27 posts • joined 27 Oct 2011
Re: Point 3
"As for nuclear power plants, if they are so safe why can't we all have one in our homes?"
Nice logical fallacy you have there. Travel by commercial airline is statistically safer than automobile, yet we all don't have a commercial airliner in our garage. Does the fact that I can't maintain service for a Boeing 747 in my garage somehow make them less safe?
In science, "theory" doesn't mean what you think it means. Perhaps you're thinking of "hypothesis"?
For evolution to have made it to "theory" means that it a very solid science indeed.
Re: Can we get serious for a second? Take a Number
This is what comes from Lowest Price Technically Acceptable (LPTA) source selection used by our government. Just like when you choose the lowest bid for work done on your home, more often than not you end up with crap results.
Re: @AC 09:48 (Java security on Android)
Please tell point me to these "loads of security issues" in Android's Dalvik JVM. Android has security issues, but I haven't seen Dalvik pointed out as the attack vector for these issues.
And read up on exactly what Oracle's suit was about, and why they effectively lost. A nine-line rangeCheck function, and the "structure, sequence and organization of the Java Application Programming Interface (API)" does not make a JVM, nor does it equal "loads" of code.
Re: @AC 09:48 (Java security on Android)
AC says "In order to make Java secure it needs a complete rewrite from the ground up (not constant patching that currently happens)."
You do know that Android doesn't use Oracle's JVM, right? It uses Dalvik JVM -- Dalvik doesn't have the same security issues that Oracle's JVM has -- and it doesn't run in a browser on Android -- the main attack vector when using Oracle's JVM.
Wouldn't be so bad if it were a UK KitKat.
The KitKats here in the states have a waxy yet gritty texture, seem needlessly sweeter, have less cookie/wafer, and just taste poor in comparison.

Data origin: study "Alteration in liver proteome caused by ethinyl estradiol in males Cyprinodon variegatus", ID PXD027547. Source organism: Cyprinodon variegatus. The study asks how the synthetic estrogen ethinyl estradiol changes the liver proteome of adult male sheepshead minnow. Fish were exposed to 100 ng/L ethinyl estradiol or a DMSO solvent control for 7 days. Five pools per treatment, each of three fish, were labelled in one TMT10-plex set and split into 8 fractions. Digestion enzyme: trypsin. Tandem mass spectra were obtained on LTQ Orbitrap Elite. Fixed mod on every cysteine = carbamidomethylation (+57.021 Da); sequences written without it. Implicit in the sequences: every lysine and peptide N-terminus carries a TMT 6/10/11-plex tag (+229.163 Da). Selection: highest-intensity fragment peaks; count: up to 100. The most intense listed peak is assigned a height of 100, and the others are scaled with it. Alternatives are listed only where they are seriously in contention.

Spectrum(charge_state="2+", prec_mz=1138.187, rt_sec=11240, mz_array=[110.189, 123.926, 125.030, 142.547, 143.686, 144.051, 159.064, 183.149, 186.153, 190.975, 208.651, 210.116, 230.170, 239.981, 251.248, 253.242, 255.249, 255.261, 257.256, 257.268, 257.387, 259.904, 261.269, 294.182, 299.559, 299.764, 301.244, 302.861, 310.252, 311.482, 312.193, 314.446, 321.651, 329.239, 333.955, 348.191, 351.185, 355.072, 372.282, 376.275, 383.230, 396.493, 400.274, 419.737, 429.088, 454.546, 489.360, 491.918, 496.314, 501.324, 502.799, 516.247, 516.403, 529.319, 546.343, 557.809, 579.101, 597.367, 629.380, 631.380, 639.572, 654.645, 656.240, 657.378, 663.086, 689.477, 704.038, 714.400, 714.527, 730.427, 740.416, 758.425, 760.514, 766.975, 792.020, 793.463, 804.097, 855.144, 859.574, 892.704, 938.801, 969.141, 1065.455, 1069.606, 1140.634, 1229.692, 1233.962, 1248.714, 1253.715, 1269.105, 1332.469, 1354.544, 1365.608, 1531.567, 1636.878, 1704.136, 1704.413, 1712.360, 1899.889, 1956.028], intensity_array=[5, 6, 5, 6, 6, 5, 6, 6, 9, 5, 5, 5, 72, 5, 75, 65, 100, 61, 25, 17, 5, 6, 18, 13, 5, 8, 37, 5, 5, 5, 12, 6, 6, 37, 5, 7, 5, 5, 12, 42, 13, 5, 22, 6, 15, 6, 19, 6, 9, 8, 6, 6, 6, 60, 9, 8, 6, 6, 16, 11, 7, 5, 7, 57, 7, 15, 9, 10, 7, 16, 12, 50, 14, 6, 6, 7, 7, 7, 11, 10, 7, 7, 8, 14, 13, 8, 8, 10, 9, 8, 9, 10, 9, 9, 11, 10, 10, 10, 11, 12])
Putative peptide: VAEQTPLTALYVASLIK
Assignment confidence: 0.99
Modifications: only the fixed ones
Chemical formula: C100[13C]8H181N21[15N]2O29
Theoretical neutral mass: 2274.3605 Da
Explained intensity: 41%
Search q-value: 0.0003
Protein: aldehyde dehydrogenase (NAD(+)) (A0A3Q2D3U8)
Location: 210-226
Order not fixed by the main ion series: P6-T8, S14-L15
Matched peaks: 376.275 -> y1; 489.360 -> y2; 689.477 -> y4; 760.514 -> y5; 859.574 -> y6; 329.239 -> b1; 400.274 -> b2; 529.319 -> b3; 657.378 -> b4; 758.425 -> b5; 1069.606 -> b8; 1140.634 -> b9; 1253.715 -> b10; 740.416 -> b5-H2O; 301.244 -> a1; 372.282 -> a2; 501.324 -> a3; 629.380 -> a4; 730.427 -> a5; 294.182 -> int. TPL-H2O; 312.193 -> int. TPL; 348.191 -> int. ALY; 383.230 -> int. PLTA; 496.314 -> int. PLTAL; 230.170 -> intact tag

So, does this naming mean that the UK version of Android will be better?
Re: PAY UP!!!
Offering credit services includes risk. Mitigating those risks through illegal means IS NOT acceptable. That is what this case is about. Dell is free to attempt recovery, but must do it legally.
Sanity from Lewis Page
While I disagree with Page's habitually unscientific pandering to climate change deniers, he is absolutely correct when it comes to pointing out the mass hysteria that surrounds anything "radioactive" or nuclear.
Compared to all other sources of energy we have today, nuclear is by far the safest -- especially when you factor in pollution (including CO2) from other energy sources. Now, if we could only see meaningful investment in generation 4 reactors, like MSR.
I don't say "Christmas", because I don't celebrate Christmas. I go to the beach to avoid Christmas, but maybe I'll buy a Nexus 10 this holiday season before heading to the beach no not celebrate Christmas.
Re: Fiduciary duty
"The only thing is that Eric Schmidt and co pay many millions in lobbying to make sure that the elected legislators will not change the law"
Yes, but politicians *should* have no "Fiduciary duty" to these lobbyists. A politician's duty *should* be to their constituents, the vast majority of them not being part of any particular lobby. Unfortunately too many of us are distracted by shiny advertisements when it comes time to vote. Should we blame the billions dumped into campaign contributions, or our own complacency?
Re: Do a search
No, it just makes the "joke" all that more poignant.
Re: Renewable Energy
>Strangely enough building a nuclear plant ain't cheap and how much do you need for decommissioning and waste management?
Look at my post above. Nuclear doesn't not need to be expensive and waste generating. If half the amount invested in solar and wind was invested in developing MSRs or any of the other "new" nuclear technologies, we would be in a much better place right now.
Just because our current LWRs are wasteful and expensive, doesn't mean all nuclear is. Nuclear is a very large field.
Re: Renewable Energy
* Ahem *
Why, so often, do us "greens" avoid talking about modern nuclear technologies, or if we do, immediately start demonizing them without understanding the technology?
Please take a look at the Waste-Annihilating Molten Salt Reactor (WAMSR) as just one example of an energy source that us greens should be embracing, without delay:
"prosecute their possible intent"
The problem with calculating probable outcomes is there's always a chance that the outcome will not happen as predicted.
In a society with advanced enough technology to calculate the probable intent of a human with anything over 50% accuracy, I would hope that there is also enough knowledge to see obvious issues with prosecuting individuals based on predictions of possible future actions or thoughts.